Feet

I love feet. Along with the remarkable curve of the lumbar spine, the human foot is the marriage of architecture and evolution, raising us above the grass of the savannah, storing the kinetic gift of our vertical posture in the rebound of its arch.

There are detractors. William Peter Blatty, better known for The Exorcist, once penned a regrettably neglected novel about military misfits becalmed in a psychiatric facility; I gather the eventual film underwhelmed audiences, but the book left an impression on me. Manfred Cutshaw, the astronaut who aborted his mission at the last moment, complains:

“… frankly, I hate feet.”
“The way they smell?”
“The way they look. Hud, I cannot stand the sight of them!”
“Does that include your own?”
Especially my own! How could a wise and beautiful God give us ugly things like feet! Give us padding things like feet! They’re a disgrace! An anomaly! A disaster area, Hud! If God exists, he is a fink!”
“A fink.”
“Or a foot. Yes, a foot. An omniscient, omnipotent Foot! Do you think that is blasphemous?”
“Yes,” said Kane. “I do.”

But poor Kane, like Blatty himself so far as one can tell, is an aspirant to the impossible ideals of Catholic theology. Feet are pretty divine, all things considered. The Earth is a big blue God hurtling in the Galaxy, a God (or Goddess) which we neglect at our peril, and our feet hold us to it.

Cutshaw eventually drifts into the habit of referring to the Supreme Being as “Foot.” At the end, Blatty sends his astronaut hurtling to the stars once more, because, you know, leaving Earth = Heaven = closer to Catholic God.

To each his own. Me, I like Foot.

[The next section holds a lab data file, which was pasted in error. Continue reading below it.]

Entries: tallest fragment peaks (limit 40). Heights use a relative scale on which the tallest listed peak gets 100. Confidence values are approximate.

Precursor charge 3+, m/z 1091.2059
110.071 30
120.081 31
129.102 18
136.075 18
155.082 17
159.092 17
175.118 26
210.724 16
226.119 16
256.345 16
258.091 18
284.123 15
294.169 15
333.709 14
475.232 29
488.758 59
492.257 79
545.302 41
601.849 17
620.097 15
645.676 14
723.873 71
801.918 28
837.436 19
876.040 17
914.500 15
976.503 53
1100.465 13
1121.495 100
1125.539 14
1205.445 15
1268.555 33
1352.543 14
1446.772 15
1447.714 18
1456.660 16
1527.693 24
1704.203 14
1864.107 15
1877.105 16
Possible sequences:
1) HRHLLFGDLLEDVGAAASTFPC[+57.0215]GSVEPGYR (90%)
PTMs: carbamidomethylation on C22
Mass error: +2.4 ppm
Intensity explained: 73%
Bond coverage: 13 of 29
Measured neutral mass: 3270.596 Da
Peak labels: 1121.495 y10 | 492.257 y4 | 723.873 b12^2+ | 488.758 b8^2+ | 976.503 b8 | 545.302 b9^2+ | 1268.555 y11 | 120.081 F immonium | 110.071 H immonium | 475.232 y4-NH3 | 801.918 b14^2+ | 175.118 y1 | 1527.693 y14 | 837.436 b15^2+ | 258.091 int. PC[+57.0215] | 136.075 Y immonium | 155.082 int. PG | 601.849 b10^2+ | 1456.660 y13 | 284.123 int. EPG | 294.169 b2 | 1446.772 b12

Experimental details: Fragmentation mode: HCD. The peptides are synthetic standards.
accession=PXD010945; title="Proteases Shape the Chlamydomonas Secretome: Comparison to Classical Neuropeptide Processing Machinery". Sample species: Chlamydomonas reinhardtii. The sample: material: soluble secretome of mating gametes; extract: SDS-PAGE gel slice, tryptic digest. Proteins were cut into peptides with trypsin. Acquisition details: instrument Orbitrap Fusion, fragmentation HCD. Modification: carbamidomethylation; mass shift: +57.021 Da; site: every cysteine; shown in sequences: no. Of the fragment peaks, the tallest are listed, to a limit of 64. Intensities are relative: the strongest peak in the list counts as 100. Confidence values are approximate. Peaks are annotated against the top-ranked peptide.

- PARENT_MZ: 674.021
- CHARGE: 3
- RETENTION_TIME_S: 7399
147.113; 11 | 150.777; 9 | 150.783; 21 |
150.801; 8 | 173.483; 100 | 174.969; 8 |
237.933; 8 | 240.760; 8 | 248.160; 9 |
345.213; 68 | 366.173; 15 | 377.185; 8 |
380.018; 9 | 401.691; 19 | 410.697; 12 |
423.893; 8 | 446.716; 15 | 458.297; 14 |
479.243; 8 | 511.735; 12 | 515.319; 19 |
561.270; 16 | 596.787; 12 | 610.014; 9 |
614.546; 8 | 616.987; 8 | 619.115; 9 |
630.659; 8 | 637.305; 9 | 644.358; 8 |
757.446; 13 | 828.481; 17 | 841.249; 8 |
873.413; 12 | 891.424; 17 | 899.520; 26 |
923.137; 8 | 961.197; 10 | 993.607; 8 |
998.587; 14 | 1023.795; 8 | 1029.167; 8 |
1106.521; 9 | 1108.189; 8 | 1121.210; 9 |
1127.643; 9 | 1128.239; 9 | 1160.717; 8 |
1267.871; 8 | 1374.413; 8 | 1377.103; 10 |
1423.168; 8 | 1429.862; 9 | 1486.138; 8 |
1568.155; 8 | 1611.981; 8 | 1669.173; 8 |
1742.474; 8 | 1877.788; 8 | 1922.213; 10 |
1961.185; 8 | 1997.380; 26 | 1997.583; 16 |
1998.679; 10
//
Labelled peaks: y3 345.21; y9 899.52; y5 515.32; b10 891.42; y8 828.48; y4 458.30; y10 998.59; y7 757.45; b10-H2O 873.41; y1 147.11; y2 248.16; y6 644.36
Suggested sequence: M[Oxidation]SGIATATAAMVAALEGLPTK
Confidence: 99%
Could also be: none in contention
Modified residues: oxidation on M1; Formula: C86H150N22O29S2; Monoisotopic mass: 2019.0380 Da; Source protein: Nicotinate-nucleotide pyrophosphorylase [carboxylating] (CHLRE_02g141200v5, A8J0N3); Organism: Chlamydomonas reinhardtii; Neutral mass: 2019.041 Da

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7 thoughts on “Feet

    • “Killer Kane” is actually far and away a better book than the pandering, corny “Exorcist.” It’s still riddled with a credulous notion that Catholicism has all the answers in the end, or at least it whiffs that way to me, but it’s a much more nuanced grapple with the problem of evil, and with the task of living out your life with a mostly broken heart, which seems to be the condition common to most of the important characters. And it’s blackly funny, where “Exorcist” is all humorless adolescent earnestness. “There is foot powder in Heaven for those who repent!”

  1. I like feet. Well, I like my own! Nice straight, long, grasping toes, good high arch, thick pads I can put out cigarettes with and feel no pain and cause no damage. I’d rather lose a hand, I think, than a foot.

    • You scare me with that putting out cigarettes thing…

      I used to work at having prehensile feet. I still occasionally employ one foot as a third hand at work, bracing a body part through the sheet when I’m doing a resisted stretch or some such.

      • Everyone should have a superpower. I promise only to use it for good. Unless I can use it to take out someone who deserves it.

        Hubby is in awe of my monkey toes. I’m glad I have them, they save me having to bend over quite often. And since we have latch-style doors here instead of knobs, I never have to put anything down to enter a closed room.

  2. My idea of a perfect death is being stomped a la the opening titles of Monty Python’s Flying Circus, so the whole conflation of deity and metatarsals makes sense to me.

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